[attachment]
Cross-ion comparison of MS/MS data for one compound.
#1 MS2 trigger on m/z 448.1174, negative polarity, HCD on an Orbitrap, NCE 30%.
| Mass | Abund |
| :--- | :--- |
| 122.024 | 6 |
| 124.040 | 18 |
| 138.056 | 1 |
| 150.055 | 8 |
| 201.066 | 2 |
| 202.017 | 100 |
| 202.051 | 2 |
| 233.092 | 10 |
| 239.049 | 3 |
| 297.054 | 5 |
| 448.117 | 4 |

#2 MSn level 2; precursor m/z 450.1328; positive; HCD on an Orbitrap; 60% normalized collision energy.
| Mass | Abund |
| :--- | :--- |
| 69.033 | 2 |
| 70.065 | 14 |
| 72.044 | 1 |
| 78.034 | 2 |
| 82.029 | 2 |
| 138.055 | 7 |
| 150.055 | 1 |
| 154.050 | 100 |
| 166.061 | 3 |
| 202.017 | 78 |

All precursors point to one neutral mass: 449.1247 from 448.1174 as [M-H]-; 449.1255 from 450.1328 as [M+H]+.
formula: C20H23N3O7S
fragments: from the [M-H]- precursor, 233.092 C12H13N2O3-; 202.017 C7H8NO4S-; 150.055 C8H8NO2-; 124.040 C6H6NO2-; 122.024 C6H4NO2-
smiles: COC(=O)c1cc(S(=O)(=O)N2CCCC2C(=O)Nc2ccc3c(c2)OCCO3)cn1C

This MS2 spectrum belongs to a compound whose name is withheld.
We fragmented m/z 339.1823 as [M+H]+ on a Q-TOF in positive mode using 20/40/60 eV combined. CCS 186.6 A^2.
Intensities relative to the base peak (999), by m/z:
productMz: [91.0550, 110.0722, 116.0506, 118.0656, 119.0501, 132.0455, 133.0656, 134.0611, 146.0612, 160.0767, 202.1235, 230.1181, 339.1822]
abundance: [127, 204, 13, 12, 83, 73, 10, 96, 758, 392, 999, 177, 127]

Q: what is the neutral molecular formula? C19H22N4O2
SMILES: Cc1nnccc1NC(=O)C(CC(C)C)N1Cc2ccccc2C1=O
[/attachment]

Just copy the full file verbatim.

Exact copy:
Cross-ion comparison of MS/MS data for one compound.
#1 MS2 trigger on m/z 448.1174, negative polarity, HCD on an Orbitrap, NCE 30%.
| Mass | Abund |
| :--- | :--- |
| 122.024 | 6 |
| 124.040 | 18 |
| 138.056 | 1 |
| 150.055 | 8 |
| 201.066 | 2 |
| 202.017 | 100 |
| 202.051 | 2 |
| 233.092 | 10 |
| 239.049 | 3 |
| 297.054 | 5 |
| 448.117 | 4 |

#2 MSn level 2; precursor m/z 450.1328; positive; HCD on an Orbitrap; 60% normalized collision energy.
| Mass | Abund |
| :--- | :--- |
| 69.033 | 2 |
| 70.065 | 14 |
| 72.044 | 1 |
| 78.034 | 2 |
| 82.029 | 2 |
| 138.055 | 7 |
| 150.055 | 1 |
| 154.050 | 100 |
| 166.061 | 3 |
| 202.017 | 78 |

All precursors point to one neutral mass: 449.1247 from 448.1174 as [M-H]-; 449.1255 from 450.1328 as [M+H]+.
formula: C20H23N3O7S
fragments: from the [M-H]- precursor, 233.092 C12H13N2O3-; 202.017 C7H8NO4S-; 150.055 C8H8NO2-; 124.040 C6H6NO2-; 122.024 C6H4NO2-
smiles: COC(=O)c1cc(S(=O)(=O)N2CCCC2C(=O)Nc2ccc3c(c2)OCCO3)cn1C

This MS2 spectrum belongs to a compound whose name is withheld.
We fragmented m/z 339.1823 as [M+H]+ on a Q-TOF in positive mode using 20/40/60 eV combined. CCS 186.6 A^2.
Intensities relative to the base peak (999), by m/z:
productMz: [91.0550, 110.0722, 116.0506, 118.0656, 119.0501, 132.0455, 133.0656, 134.0611, 146.0612, 160.0767, 202.1235, 230.1181, 339.1822]
abundance: [127, 204, 13, 12, 83, 73, 10, 96, 758, 392, 999, 177, 127]

Q: what is the neutral molecular formula? C19H22N4O2
SMILES: Cc1nnccc1NC(=O)C(CC(C)C)N1Cc2ccccc2C1=O